Reviewed by Bill Binkelman
Even when compared to the unbelievably high quality of music evidenced on most of the recordings that issue forth from Imaginary Road studios and the production team of Will Ackerman and Corin Nelsen, pianist Heidi Anne Breyer‘s Another Place and Time… is a superlative album. This one of those CDs that, as soon as I made it through the first three cuts, I knew it was going to land a special place on “permanently playable” shelf.
Similar in mood and style to Tim Story’s “tragic beauty trilogy” (Beguiled, The Perfect Flaw, and Shadowplay), yet also more diverse (owing to the presence of more accompanists than Story’s CDs featured), Another Place and Time… is a highly introspective album, absolutely perfect for the seasons of late autumn and early winter, when many of us retreat into ourselves and our dwellings, to pause, reflect, remember, and (for some of us) regret. There is a distinctly discernible melancholic mood which permeates the music, although not in such a way that will bring the listener down as much as invite the listener “in.” In addition to the somberness of the music (one of the traits Breyer shares with Story) another is the minimalism of the piano itself. While there are no electronic keyboards (which Story uses), Ackerman enlisted many of his usual suspects as guest artists, among them Jill Haley on English horn, Jeff Oster on trumpet and flugelhorn, Eugene Friesen on cello, Noah Wilding on vocals, and the estimable Charlie Bisharat on violin. It goes without saying that everyone here performs at their characteristic high level (there must be something in the water at Imaginary Roads). There is one solo piano track and one which is solo but on which Breyer also sings and plays recorder (two songs with lyrics are on the album, but the vocals are submerged enough that instrumental music lovers should not be deterred).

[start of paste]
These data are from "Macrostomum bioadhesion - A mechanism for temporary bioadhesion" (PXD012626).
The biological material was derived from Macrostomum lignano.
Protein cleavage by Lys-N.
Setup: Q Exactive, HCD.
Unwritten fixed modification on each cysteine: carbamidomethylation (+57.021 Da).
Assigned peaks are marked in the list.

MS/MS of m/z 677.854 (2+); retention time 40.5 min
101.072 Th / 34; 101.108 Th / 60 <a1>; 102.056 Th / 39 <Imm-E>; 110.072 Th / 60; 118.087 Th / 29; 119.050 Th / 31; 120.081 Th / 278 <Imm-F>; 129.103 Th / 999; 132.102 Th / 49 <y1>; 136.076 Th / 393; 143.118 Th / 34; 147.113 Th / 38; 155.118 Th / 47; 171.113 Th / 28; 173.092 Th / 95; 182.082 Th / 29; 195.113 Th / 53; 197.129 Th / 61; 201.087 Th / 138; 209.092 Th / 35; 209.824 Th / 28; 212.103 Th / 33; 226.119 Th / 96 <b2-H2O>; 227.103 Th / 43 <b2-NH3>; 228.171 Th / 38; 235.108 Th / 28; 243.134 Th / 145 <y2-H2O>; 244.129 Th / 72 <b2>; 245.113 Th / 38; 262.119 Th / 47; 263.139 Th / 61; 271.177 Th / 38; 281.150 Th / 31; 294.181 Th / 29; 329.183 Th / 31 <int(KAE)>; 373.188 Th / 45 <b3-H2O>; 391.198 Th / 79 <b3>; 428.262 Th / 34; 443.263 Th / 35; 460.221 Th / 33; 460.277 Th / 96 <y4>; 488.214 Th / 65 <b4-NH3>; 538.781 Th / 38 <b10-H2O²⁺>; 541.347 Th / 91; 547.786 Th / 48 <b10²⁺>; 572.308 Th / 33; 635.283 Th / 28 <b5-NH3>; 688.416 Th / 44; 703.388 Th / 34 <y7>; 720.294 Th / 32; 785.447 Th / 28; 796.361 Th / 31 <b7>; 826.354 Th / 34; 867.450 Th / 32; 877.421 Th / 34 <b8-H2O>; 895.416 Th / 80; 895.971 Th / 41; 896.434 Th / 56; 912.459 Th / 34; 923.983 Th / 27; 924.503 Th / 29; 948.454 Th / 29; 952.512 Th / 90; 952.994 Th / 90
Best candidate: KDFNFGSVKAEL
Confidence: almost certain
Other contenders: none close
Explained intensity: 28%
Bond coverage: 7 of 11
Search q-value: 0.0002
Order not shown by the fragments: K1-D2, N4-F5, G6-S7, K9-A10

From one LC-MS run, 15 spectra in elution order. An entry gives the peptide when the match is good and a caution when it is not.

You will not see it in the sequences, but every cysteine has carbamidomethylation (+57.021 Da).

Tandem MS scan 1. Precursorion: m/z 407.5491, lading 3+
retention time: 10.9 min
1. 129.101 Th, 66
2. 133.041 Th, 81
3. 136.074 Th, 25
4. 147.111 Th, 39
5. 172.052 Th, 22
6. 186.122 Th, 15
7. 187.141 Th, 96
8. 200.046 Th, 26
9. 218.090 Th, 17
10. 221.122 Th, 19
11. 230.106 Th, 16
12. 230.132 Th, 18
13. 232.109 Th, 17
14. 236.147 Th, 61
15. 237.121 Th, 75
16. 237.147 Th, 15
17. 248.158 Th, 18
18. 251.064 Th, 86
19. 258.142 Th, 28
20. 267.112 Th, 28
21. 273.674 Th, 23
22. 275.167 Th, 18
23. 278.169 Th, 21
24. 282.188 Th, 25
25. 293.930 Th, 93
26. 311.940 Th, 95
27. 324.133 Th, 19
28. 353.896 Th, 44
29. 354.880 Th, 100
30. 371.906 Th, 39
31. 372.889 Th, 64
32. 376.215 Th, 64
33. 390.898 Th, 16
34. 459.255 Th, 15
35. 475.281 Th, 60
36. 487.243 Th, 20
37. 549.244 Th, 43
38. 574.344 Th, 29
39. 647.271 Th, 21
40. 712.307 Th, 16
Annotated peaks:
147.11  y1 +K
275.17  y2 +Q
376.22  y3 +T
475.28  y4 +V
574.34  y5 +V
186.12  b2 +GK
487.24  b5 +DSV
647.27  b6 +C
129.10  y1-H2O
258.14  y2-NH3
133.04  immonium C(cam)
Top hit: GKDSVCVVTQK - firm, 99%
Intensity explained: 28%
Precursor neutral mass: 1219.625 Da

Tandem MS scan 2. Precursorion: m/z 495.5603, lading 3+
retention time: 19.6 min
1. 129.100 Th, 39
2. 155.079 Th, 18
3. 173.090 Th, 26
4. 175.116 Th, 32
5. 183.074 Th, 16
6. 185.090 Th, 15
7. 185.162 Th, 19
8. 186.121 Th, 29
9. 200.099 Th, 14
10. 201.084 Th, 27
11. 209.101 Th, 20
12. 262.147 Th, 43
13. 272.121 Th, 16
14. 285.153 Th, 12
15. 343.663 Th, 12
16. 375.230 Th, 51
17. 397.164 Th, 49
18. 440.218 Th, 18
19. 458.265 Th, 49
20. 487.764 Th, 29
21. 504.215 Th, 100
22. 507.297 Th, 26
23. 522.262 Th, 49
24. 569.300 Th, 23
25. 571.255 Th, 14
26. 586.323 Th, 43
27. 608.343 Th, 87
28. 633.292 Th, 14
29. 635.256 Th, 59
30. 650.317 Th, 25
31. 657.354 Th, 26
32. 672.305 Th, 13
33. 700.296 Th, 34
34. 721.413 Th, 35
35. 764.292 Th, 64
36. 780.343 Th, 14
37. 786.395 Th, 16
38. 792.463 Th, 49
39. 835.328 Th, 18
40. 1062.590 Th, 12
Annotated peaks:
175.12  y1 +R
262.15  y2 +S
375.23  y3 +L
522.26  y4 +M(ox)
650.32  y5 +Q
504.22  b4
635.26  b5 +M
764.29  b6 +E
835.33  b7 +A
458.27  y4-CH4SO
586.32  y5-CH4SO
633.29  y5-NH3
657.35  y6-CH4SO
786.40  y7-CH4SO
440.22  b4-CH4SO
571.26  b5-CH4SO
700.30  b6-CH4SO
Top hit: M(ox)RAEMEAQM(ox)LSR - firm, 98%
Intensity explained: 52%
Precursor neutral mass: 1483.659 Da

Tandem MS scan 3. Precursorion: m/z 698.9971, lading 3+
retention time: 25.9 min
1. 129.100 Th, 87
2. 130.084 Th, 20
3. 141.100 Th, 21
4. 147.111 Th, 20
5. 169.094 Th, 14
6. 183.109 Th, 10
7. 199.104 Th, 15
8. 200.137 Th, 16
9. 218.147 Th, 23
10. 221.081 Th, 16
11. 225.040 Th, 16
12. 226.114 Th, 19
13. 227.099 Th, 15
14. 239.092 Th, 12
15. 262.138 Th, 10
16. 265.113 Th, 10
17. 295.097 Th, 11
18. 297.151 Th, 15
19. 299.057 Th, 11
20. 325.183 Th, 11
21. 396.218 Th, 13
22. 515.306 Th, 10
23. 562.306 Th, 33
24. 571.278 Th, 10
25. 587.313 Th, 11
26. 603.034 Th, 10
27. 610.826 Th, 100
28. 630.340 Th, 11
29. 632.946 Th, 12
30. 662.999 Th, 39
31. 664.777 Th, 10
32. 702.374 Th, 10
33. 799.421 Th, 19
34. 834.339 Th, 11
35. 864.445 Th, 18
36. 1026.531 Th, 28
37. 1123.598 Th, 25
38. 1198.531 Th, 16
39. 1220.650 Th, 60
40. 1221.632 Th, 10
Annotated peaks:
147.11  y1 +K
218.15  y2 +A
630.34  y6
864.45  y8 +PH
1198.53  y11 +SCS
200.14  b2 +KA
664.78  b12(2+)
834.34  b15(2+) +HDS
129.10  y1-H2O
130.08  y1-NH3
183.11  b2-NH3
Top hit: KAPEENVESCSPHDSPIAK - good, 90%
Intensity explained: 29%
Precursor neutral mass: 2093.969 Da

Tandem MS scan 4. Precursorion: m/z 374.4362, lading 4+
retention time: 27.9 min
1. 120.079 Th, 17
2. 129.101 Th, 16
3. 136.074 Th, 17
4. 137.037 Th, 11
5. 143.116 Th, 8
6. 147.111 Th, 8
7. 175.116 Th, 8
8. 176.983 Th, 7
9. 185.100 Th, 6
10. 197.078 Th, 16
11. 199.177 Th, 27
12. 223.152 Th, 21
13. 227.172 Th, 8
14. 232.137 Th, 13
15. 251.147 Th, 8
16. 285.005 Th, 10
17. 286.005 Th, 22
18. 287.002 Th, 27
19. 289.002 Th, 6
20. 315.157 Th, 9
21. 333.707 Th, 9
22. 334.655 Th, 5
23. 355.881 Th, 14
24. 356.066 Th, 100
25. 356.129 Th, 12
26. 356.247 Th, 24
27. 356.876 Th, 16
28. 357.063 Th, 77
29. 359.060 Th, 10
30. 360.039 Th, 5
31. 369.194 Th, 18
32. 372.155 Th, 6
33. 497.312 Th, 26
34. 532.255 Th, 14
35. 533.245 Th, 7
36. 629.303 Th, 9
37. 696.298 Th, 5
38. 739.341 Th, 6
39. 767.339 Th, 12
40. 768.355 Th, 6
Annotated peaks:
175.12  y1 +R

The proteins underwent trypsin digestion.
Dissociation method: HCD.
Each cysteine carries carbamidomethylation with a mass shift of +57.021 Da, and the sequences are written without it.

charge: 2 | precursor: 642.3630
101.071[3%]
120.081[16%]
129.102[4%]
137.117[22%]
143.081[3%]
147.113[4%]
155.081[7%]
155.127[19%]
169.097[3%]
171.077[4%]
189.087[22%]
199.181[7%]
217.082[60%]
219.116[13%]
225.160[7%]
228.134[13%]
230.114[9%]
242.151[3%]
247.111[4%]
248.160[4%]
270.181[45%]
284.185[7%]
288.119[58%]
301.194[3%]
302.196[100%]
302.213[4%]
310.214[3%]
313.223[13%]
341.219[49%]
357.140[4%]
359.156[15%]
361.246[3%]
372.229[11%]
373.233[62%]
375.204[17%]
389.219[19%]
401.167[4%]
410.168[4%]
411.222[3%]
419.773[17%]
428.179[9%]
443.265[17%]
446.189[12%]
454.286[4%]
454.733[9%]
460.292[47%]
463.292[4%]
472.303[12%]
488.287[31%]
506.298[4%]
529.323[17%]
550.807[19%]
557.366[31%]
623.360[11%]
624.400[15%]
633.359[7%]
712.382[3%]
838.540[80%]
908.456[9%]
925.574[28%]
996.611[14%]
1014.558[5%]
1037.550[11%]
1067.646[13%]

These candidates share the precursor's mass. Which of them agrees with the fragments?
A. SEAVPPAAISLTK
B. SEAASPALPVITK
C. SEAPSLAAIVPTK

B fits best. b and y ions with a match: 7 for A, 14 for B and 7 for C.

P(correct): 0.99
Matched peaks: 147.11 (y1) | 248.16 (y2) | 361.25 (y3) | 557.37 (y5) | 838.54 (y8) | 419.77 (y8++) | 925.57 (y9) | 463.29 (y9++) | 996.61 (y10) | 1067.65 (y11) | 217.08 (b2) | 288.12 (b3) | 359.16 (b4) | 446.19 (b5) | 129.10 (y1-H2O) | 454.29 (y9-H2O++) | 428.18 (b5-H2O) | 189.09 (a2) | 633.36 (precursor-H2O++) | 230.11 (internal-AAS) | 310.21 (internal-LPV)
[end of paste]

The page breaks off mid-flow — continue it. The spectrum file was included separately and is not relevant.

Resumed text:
I couldn’t pick a favorite track on this CD for the life of me. All Souls Lullaby opens the album and the piano/English horn (Haley) duet is heartbreakingly beautiful and flows with genuine sadness. On His Wings features Oster and Bisharat and is actually even more somber (Bisharat, who usually swirls and flits with abandon, distinguishes himself here with his grace and subtlety). The two vocal numbers are Conversation and And Winter Came (the tune on which Breyer goes solo but also sings and plays recorder). I do have a complaint with these two tracks, and it’s that the vocals are submerged too deeply in the mix. There are lyrics and when you bury the singing this deep in the mix, what’s the point? Wise up, Ackerman and Nelsen—if you’re going to include vocal songs, let the listener hear what the lyrics are saying.
Oster shines on American Gothic and Winter Light (he usually plays more of a background role on Imaginary Road releases) which I was glad to hear, since he is so damn talented. Ackerman’s In A Region Of Clouds has the composer himself sitting in on guitar and joining Breyer who perfectly complements him. There’s even a track without any piano at all, i.e. So It Was (penned by Breyer), a restrained, sparse, late night serenade played by guitarist David Cullen.
I could go on praising Another Place and Time… but all you need to know is that, despite my nit about how the vocals are mixed, I still think this CD is damn near perfect. If I could have only this one album to play while staying for a weekend at a North Shore (Minnesota) cabin on Lake Superior in late October, it would be more than enough. Breyer’s playing is the perfect juxtaposition of subtle nuance and deep emotion—there is not one wasted note. Another Place and Time… is a rare gem, a gift from the artist to souls like me who hunger for the quieter, more introspective side of music which leads us into our own places and times, filled with memories and wishes.